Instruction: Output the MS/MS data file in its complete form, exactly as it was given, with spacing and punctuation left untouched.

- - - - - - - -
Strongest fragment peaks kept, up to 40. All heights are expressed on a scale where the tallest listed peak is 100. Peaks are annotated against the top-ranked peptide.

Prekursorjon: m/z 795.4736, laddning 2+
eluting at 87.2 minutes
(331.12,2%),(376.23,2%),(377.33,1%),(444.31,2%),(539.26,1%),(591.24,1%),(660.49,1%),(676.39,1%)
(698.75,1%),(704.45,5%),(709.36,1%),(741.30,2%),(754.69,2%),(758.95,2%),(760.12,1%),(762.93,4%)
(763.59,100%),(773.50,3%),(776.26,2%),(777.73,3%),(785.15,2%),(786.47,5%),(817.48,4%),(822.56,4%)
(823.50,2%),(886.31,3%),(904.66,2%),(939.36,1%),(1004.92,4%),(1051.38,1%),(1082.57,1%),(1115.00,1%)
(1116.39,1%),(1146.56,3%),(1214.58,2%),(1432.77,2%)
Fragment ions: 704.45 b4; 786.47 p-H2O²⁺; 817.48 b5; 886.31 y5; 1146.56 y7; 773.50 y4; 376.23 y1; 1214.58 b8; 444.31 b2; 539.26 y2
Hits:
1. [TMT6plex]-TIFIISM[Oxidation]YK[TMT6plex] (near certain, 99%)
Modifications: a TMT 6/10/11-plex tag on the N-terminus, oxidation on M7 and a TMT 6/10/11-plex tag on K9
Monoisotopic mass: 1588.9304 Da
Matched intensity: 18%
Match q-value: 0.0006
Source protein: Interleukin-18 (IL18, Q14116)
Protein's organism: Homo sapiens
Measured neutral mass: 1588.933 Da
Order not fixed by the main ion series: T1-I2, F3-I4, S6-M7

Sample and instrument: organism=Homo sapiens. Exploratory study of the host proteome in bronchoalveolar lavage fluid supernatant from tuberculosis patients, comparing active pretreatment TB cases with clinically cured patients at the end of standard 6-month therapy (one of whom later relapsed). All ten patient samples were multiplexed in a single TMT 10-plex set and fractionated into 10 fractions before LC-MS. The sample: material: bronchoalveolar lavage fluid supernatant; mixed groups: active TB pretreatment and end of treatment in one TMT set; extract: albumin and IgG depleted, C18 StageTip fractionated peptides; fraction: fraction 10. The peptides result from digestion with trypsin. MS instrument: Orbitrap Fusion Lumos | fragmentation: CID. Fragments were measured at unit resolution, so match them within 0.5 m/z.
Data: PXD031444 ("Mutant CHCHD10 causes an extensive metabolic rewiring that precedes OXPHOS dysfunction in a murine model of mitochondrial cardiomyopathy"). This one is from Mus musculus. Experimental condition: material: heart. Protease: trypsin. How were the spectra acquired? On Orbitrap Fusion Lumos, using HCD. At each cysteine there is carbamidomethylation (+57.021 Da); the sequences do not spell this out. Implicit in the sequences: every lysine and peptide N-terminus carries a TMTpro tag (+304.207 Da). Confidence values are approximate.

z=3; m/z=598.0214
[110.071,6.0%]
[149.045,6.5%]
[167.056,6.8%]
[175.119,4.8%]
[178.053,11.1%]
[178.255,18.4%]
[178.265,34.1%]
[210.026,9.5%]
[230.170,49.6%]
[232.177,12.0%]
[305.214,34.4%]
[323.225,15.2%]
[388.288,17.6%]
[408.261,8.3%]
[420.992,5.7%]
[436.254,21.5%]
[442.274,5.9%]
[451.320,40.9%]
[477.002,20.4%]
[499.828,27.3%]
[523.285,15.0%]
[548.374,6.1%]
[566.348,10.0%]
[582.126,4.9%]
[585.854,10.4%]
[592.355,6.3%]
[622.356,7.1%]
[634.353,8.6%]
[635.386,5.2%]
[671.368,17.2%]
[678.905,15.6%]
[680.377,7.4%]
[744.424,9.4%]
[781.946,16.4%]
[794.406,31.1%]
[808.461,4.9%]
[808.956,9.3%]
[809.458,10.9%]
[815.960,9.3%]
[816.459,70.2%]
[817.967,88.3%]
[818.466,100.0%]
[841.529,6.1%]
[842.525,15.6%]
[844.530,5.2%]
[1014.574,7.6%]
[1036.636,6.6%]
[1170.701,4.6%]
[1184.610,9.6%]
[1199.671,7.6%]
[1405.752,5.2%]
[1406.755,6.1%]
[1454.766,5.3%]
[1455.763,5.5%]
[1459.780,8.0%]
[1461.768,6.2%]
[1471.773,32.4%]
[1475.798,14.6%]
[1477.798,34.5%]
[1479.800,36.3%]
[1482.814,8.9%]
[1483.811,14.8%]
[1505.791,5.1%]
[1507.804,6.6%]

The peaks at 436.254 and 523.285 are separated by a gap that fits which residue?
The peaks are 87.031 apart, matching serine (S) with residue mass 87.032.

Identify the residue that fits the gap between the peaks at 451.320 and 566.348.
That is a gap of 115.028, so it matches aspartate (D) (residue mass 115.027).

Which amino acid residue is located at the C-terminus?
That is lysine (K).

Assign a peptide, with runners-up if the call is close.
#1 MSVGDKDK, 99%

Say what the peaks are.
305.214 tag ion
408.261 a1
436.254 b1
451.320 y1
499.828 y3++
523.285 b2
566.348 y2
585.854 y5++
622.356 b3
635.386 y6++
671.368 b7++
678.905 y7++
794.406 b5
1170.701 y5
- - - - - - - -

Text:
Strongest fragment peaks kept, up to 40. All heights are expressed on a scale where the tallest listed peak is 100. Peaks are annotated against the top-ranked peptide.

Prekursorjon: m/z 795.4736, laddning 2+
eluting at 87.2 minutes
(331.12,2%),(376.23,2%),(377.33,1%),(444.31,2%),(539.26,1%),(591.24,1%),(660.49,1%),(676.39,1%)
(698.75,1%),(704.45,5%),(709.36,1%),(741.30,2%),(754.69,2%),(758.95,2%),(760.12,1%),(762.93,4%)
(763.59,100%),(773.50,3%),(776.26,2%),(777.73,3%),(785.15,2%),(786.47,5%),(817.48,4%),(822.56,4%)
(823.50,2%),(886.31,3%),(904.66,2%),(939.36,1%),(1004.92,4%),(1051.38,1%),(1082.57,1%),(1115.00,1%)
(1116.39,1%),(1146.56,3%),(1214.58,2%),(1432.77,2%)
Fragment ions: 704.45 b4; 786.47 p-H2O²⁺; 817.48 b5; 886.31 y5; 1146.56 y7; 773.50 y4; 376.23 y1; 1214.58 b8; 444.31 b2; 539.26 y2
Hits:
1. [TMT6plex]-TIFIISM[Oxidation]YK[TMT6plex] (near certain, 99%)
Modifications: a TMT 6/10/11-plex tag on the N-terminus, oxidation on M7 and a TMT 6/10/11-plex tag on K9
Monoisotopic mass: 1588.9304 Da
Matched intensity: 18%
Match q-value: 0.0006
Source protein: Interleukin-18 (IL18, Q14116)
Protein's organism: Homo sapiens
Measured neutral mass: 1588.933 Da
Order not fixed by the main ion series: T1-I2, F3-I4, S6-M7

Sample and instrument: organism=Homo sapiens. Exploratory study of the host proteome in bronchoalveolar lavage fluid supernatant from tuberculosis patients, comparing active pretreatment TB cases with clinically cured patients at the end of standard 6-month therapy (one of whom later relapsed). All ten patient samples were multiplexed in a single TMT 10-plex set and fractionated into 10 fractions before LC-MS. The sample: material: bronchoalveolar lavage fluid supernatant; mixed groups: active TB pretreatment and end of treatment in one TMT set; extract: albumin and IgG depleted, C18 StageTip fractionated peptides; fraction: fraction 10. The peptides result from digestion with trypsin. MS instrument: Orbitrap Fusion Lumos | fragmentation: CID. Fragments were measured at unit resolution, so match them within 0.5 m/z.
Data: PXD031444 ("Mutant CHCHD10 causes an extensive metabolic rewiring that precedes OXPHOS dysfunction in a murine model of mitochondrial cardiomyopathy"). This one is from Mus musculus. Experimental condition: material: heart. Protease: trypsin. How were the spectra acquired? On Orbitrap Fusion Lumos, using HCD. At each cysteine there is carbamidomethylation (+57.021 Da); the sequences do not spell this out. Implicit in the sequences: every lysine and peptide N-terminus carries a TMTpro tag (+304.207 Da). Confidence values are approximate.

z=3; m/z=598.0214
[110.071,6.0%]
[149.045,6.5%]
[167.056,6.8%]
[175.119,4.8%]
[178.053,11.1%]
[178.255,18.4%]
[178.265,34.1%]
[210.026,9.5%]
[230.170,49.6%]
[232.177,12.0%]
[305.214,34.4%]
[323.225,15.2%]
[388.288,17.6%]
[408.261,8.3%]
[420.992,5.7%]
[436.254,21.5%]
[442.274,5.9%]
[451.320,40.9%]
[477.002,20.4%]
[499.828,27.3%]
[523.285,15.0%]
[548.374,6.1%]
[566.348,10.0%]
[582.126,4.9%]
[585.854,10.4%]
[592.355,6.3%]
[622.356,7.1%]
[634.353,8.6%]
[635.386,5.2%]
[671.368,17.2%]
[678.905,15.6%]
[680.377,7.4%]
[744.424,9.4%]
[781.946,16.4%]
[794.406,31.1%]
[808.461,4.9%]
[808.956,9.3%]
[809.458,10.9%]
[815.960,9.3%]
[816.459,70.2%]
[817.967,88.3%]
[818.466,100.0%]
[841.529,6.1%]
[842.525,15.6%]
[844.530,5.2%]
[1014.574,7.6%]
[1036.636,6.6%]
[1170.701,4.6%]
[1184.610,9.6%]
[1199.671,7.6%]
[1405.752,5.2%]
[1406.755,6.1%]
[1454.766,5.3%]
[1455.763,5.5%]
[1459.780,8.0%]
[1461.768,6.2%]
[1471.773,32.4%]
[1475.798,14.6%]
[1477.798,34.5%]
[1479.800,36.3%]
[1482.814,8.9%]
[1483.811,14.8%]
[1505.791,5.1%]
[1507.804,6.6%]

The peaks at 436.254 and 523.285 are separated by a gap that fits which residue?
The peaks are 87.031 apart, matching serine (S) with residue mass 87.032.

Identify the residue that fits the gap between the peaks at 451.320 and 566.348.
That is a gap of 115.028, so it matches aspartate (D) (residue mass 115.027).

Which amino acid residue is located at the C-terminus?
That is lysine (K).

Assign a peptide, with runners-up if the call is close.
#1 MSVGDKDK, 99%

Say what the peaks are.
305.214 tag ion
408.261 a1
436.254 b1
451.320 y1
499.828 y3++
523.285 b2
566.348 y2
585.854 y5++
622.356 b3
635.386 y6++
671.368 b7++
678.905 y7++
794.406 b5
1170.701 y5